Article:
Everyone has them.
The sure-fire, never-fail signs of spring that they rely on each year to tell them that spring is here rather than just on its way. Because here in the Midwest – particularly the northern Midwest – the existence of spring is not a certainty, not even in May or June. Storms can still dump two feet of snow on the ground; ice can still coat the roads. But once you’ve seen those for-real signs, you know that even if the snow and ice does come, it won’t be here for long.
This is a turkey vulture:
Turkey vultures are graceful in the air; on their wide wings they soar – sometimes for hours without flapping once – riding thermals and the lightest of breezes, sometimes deliberately circling, sometimes simply letting the air currents send them across the sky. Often seen as ugly or disgusting (mostly because they’re part of nature’s cleanup crew), they’re carrion eaters, cleaning up the bodies of the dead critters killed by cars, predators, disease, age, exposure. Their scientific name, Cathartes aura, means “cleansing breeze,” and everything about them is geared to that very important job. Their sense of smell is incredibly keen; they can detect carrion from over a mile away, which is unusual for a bird. Their feet, when you get a close look at them, look more like a chicken’s than a raptor’s – suitable for gripping branches or sitting atop a dead animal, but useless for tearing into prey. Their beaks are powerful enough to rip through cowhide, but their neck muscles lack the leverage to deliver a killing stab to a live critter. And their bald heads mean the partially-rotted meat they eat won’t stick to feathers.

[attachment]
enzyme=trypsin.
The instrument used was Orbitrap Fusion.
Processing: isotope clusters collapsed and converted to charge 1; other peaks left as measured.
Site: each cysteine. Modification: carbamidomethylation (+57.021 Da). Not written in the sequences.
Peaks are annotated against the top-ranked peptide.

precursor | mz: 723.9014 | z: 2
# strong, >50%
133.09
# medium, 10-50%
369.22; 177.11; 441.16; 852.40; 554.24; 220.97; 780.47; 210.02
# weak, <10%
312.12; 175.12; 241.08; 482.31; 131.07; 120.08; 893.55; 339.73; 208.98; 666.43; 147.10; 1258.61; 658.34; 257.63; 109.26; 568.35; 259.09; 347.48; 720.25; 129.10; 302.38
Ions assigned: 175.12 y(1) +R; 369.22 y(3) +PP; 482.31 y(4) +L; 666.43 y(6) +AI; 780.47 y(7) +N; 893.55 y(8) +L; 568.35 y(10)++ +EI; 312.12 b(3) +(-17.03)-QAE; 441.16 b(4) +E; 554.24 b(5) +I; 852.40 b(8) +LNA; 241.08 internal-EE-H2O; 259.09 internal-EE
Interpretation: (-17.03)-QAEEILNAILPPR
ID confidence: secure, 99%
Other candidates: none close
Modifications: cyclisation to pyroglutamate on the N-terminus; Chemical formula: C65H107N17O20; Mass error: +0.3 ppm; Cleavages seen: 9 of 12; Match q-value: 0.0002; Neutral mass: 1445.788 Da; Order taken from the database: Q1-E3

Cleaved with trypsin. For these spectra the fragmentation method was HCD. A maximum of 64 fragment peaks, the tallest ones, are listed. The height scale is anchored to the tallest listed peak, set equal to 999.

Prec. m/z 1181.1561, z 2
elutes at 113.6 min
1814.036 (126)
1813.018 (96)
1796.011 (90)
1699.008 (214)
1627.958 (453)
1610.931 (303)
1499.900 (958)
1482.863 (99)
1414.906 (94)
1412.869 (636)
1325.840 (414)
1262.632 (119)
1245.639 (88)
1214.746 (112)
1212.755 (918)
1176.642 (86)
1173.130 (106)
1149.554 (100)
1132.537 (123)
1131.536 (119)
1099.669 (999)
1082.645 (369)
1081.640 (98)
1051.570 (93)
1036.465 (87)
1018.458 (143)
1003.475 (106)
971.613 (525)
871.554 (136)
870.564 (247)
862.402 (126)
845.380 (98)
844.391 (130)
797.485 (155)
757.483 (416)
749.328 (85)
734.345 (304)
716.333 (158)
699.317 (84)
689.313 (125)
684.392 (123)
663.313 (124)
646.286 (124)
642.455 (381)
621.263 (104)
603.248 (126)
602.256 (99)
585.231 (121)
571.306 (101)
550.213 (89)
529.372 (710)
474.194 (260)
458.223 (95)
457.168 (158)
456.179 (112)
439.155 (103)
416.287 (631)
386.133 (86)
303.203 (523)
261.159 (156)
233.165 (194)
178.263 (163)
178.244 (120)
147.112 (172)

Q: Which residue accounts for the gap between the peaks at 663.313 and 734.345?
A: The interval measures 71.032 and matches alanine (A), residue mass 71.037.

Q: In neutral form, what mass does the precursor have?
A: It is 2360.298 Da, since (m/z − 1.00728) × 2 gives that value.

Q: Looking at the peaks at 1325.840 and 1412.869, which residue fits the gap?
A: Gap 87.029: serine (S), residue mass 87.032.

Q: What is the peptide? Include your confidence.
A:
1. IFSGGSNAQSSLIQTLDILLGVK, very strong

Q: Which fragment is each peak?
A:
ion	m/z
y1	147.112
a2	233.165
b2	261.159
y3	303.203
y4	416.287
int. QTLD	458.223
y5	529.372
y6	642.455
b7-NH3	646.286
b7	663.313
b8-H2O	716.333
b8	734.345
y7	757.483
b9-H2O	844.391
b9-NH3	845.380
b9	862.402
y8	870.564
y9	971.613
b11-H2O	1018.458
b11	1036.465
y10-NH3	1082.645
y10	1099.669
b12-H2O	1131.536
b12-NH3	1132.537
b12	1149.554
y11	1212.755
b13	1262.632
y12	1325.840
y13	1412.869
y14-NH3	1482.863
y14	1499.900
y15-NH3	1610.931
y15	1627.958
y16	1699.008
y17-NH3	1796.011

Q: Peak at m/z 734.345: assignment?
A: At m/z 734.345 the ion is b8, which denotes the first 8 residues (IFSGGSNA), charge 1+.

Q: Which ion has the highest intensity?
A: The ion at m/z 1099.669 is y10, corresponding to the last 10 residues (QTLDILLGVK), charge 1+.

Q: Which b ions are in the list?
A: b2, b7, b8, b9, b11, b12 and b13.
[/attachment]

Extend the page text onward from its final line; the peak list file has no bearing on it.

They are one of the primary signs of spring; they migrate south for the winter, since they can’t survive in the cold and can’t feed on frozen meat.
Saw a turkey vulture today, soaring above the Bluff – fairly close to where Bobbie and I were walking. At first we mistook it for an eagle (even though their flying silhouettes aren’t at all similar); then it drifted close enough for a good, solid look and I was delighted to realize what kind of bird it truly was. (The picture above is actually from two summers ago – pretty good shot, huh? There’s a flock of fifteen-twenty of them that take up residence on the hill above the house; they’re called a ‘wake’ when they’re perched, isn’t that funny?)
This is an American Kestrel:
They’re sometimes called a sparrow hawk, but most often you see them perched on telephone and electrical wires – generally near farms – staring at the ground. That’s how they hunt for mice, insects, sometimes even small snakes. If you’re lucky, you’ll see them dive off the wire into the ditch, and then bring their prey back up to the wire with them. They’re North America’s smallest falcon; up here in Minnesota, we see them roughly twice a year – when they migrate north to their breeding ground in the spring, and when they pass through as they migrate south for the winter.
Coming home this morning, I counted five kestrels sitting on the wires alongside the county road.
Now all I need is to see a Red Wing Blackbird, and spring will officially be here.